Evaluation of Two Communicative Response Modalities for a Child with Autism and Self-Injury

By Danov, Stacy E.; Hartman, Ellie et al. | The Journal of Speech-Language Pathology and Applied Behavior Analysis, January 12, 2010 | Go to article overview

Evaluation of Two Communicative Response Modalities for a Child with Autism and Self-Injury


Danov, Stacy E., Hartman, Ellie, McComas, Jennifer J., Symons, Frank J., The Journal of Speech-Language Pathology and Applied Behavior Analysis


Introduction

Severe problem behavior among children with pervasive developmental disorders including autism is relatively prevalent (Horner, Carr, Strain, Todd & Reed, 2002) and costly both to the individual and society (Schroeder, Rojahn, & Oldenquist, 1989). Severe forms of behavior problems such as self-injurious behavior (SIB) or aggression can hinder communicative development and limit verbal and nonverbal communication capacity (National Research Council, 2001).

Behavioral interventions based on the function of the problem behavior have been successfully applied to children with pervasive developmental disorders for a range of problem behaviors including SIB (Carr & Durand, 1985) and aggression (Richman, Wacker, & Winborn, 2001). Identifying a functional relation through analyses designed to expose reinforcement contingencies before treatment increases the likelihood of developing a targeted function-matched intervention to decrease problem behavior and increase adaptive behavior. It is important to identify a behavioral function prior to treatment selection for severe behavioral problems because interventions based on behavioral function are more likely to be effective than arbitrarily chosen interventions (Carr & Durand, 1985; Repp, Felce, & Barton, 1988; Wacker et al., 1998; Wacker et al., 2005).

Among behavioral interventions, functional communication train ing (FCT) consists of teaching communicative responses such as words, gestures, or signs that are used to effectively compete with problem behavior by producing the same functional reinforcer (Carr, 1988; Wacker et al., 1996). Carr and Durand (1985) demonstrated the power of such an approach with children (N = 4) diagnosed with autism by developing a functional assessment tool to identify environmental conditions in which problem behaviors such as aggression, self-injury, and tantrums occurred. The results of the functional assessment were used to define and teach an appropriate replacement behavior with corresponding reductions reported in problem behavior. Wacker et al. have demonstrated consistently (e.g., 1998, 2005) that FCT is highly effective in reducing problem behavior displayed by individuals with developmental disabilities including autism.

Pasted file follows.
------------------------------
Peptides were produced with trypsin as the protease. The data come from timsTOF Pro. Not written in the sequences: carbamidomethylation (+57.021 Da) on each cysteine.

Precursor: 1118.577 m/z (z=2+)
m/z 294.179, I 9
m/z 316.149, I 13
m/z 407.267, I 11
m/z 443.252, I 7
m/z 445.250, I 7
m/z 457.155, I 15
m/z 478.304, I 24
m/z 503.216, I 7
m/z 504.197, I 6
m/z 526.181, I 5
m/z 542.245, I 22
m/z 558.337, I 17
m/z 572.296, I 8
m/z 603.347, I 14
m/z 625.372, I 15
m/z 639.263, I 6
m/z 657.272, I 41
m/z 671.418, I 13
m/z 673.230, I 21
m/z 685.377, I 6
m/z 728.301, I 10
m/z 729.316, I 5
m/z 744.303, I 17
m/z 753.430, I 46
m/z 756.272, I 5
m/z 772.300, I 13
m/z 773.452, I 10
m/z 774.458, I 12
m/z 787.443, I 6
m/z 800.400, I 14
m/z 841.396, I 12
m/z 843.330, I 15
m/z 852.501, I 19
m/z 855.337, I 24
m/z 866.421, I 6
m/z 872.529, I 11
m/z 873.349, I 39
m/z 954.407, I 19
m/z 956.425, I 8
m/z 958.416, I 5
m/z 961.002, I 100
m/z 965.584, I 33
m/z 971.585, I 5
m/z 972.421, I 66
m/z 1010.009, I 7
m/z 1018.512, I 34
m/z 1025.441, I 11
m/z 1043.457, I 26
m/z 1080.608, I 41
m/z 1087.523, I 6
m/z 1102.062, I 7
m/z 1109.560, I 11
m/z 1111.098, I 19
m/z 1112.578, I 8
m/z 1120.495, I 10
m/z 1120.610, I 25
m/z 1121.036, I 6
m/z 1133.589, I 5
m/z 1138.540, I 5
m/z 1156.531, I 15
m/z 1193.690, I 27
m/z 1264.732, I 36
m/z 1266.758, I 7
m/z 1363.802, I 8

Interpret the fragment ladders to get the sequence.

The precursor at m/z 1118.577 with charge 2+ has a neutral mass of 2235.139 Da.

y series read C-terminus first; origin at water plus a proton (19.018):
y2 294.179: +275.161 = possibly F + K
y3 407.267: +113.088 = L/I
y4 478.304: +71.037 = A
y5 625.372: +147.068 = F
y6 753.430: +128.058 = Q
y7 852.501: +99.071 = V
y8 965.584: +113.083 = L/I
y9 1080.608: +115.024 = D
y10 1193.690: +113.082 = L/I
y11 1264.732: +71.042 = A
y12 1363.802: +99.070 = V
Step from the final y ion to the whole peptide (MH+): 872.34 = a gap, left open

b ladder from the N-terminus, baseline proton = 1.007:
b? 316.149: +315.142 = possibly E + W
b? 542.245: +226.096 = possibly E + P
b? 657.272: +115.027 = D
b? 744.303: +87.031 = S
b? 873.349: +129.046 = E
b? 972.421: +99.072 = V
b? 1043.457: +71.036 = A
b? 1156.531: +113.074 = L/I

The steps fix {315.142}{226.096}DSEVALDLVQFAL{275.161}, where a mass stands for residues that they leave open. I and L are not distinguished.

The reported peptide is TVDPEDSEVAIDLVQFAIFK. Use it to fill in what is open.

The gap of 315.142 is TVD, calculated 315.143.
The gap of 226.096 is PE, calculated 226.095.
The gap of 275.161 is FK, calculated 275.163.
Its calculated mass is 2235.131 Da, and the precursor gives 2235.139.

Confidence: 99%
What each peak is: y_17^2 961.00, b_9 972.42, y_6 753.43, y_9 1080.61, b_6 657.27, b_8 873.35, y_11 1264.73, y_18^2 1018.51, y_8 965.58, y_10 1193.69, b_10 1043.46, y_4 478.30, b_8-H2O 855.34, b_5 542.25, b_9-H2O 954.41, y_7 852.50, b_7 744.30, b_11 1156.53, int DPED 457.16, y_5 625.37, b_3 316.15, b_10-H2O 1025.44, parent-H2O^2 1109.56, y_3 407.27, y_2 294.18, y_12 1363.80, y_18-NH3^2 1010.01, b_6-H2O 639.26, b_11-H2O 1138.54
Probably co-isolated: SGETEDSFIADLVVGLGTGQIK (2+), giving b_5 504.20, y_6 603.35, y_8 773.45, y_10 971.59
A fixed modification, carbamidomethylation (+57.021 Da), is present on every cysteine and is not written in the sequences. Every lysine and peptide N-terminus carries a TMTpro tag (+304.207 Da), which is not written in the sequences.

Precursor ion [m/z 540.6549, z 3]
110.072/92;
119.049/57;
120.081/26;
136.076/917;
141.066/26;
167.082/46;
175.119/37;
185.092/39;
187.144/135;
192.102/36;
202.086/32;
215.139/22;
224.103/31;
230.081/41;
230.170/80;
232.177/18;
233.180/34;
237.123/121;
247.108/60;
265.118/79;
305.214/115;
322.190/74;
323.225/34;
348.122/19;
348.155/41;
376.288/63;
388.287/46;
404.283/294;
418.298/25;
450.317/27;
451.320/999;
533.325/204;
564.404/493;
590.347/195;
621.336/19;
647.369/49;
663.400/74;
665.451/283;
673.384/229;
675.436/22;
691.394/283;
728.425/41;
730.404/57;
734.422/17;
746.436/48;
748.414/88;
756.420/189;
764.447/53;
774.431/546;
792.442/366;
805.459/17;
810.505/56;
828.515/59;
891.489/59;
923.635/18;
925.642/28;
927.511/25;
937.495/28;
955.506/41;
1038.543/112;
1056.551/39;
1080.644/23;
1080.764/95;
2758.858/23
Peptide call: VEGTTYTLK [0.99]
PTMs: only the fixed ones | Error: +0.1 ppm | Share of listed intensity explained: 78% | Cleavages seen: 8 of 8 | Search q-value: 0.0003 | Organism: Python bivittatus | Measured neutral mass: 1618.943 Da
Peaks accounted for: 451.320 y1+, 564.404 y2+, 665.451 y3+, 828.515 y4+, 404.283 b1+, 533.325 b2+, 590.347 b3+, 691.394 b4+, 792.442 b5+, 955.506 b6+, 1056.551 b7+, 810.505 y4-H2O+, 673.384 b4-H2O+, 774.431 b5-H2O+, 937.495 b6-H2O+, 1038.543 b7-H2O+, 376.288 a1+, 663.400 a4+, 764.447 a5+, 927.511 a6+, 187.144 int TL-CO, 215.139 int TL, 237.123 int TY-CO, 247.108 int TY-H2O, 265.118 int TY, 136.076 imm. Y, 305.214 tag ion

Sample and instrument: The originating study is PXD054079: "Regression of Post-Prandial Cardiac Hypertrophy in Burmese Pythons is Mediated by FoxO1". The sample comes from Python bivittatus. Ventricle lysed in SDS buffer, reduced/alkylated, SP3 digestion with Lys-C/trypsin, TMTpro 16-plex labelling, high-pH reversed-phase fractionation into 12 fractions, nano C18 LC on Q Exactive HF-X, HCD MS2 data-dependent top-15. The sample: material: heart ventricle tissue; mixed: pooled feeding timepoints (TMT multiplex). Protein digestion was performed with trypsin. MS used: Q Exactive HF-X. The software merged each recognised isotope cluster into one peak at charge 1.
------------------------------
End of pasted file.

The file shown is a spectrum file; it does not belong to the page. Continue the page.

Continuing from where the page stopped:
Less clear, however, is empirical guidance on selecting the type or form of communicative response to be used during FCT when more than one form (e.g., verbal, gestural) concurrently exists in the child's repertoire. Recently, Ringdahl et al. (2008) compared two mand topographies (high and low proficiency) during FCT and concluded that FCT was more effective when the high proficiency mand was incorporated into FCT. There are only a limited number of studies, however, explicitly examining the effects of alternative modes of communication on verbal communication in autism and related pervasive developmental disorders. Bondy and Frost (1998) reported that alternative modes of communication do not prohibit the acquisition of verbal behavior, but may actually promote it. They demonstrated that a boy who began training with picture cards began speaking after using the system for 11 months. Eighteen months later his speech replaced the cards as his mode of communication. More recently, Charlop-Christy, Carpenter, Le, LeBlanc, and Kellet (2002) reported an increase in spontaneous and imitative speech following the implementation of picture cards. Further, Ganz and Simpson (2004) found that picture card use was mastered rapidly and word utterances increased in number of words and complexity.

The use of an alternative mode of communication in the form of a mand or request for a functional reinforcer, can also lead to a decrease in problem behavior. Frea, Arnold, and Vittimberga (2001) reported that the problem behavior of a four-year-old boy with autism decreased when he started using the Picture Exchange Communication System. Winborn et al. (2002) showed for two subjects that both existing and novel requests were effective replacements for problem behavior using a con-current-schedules design, without a reversal or extinction phase. …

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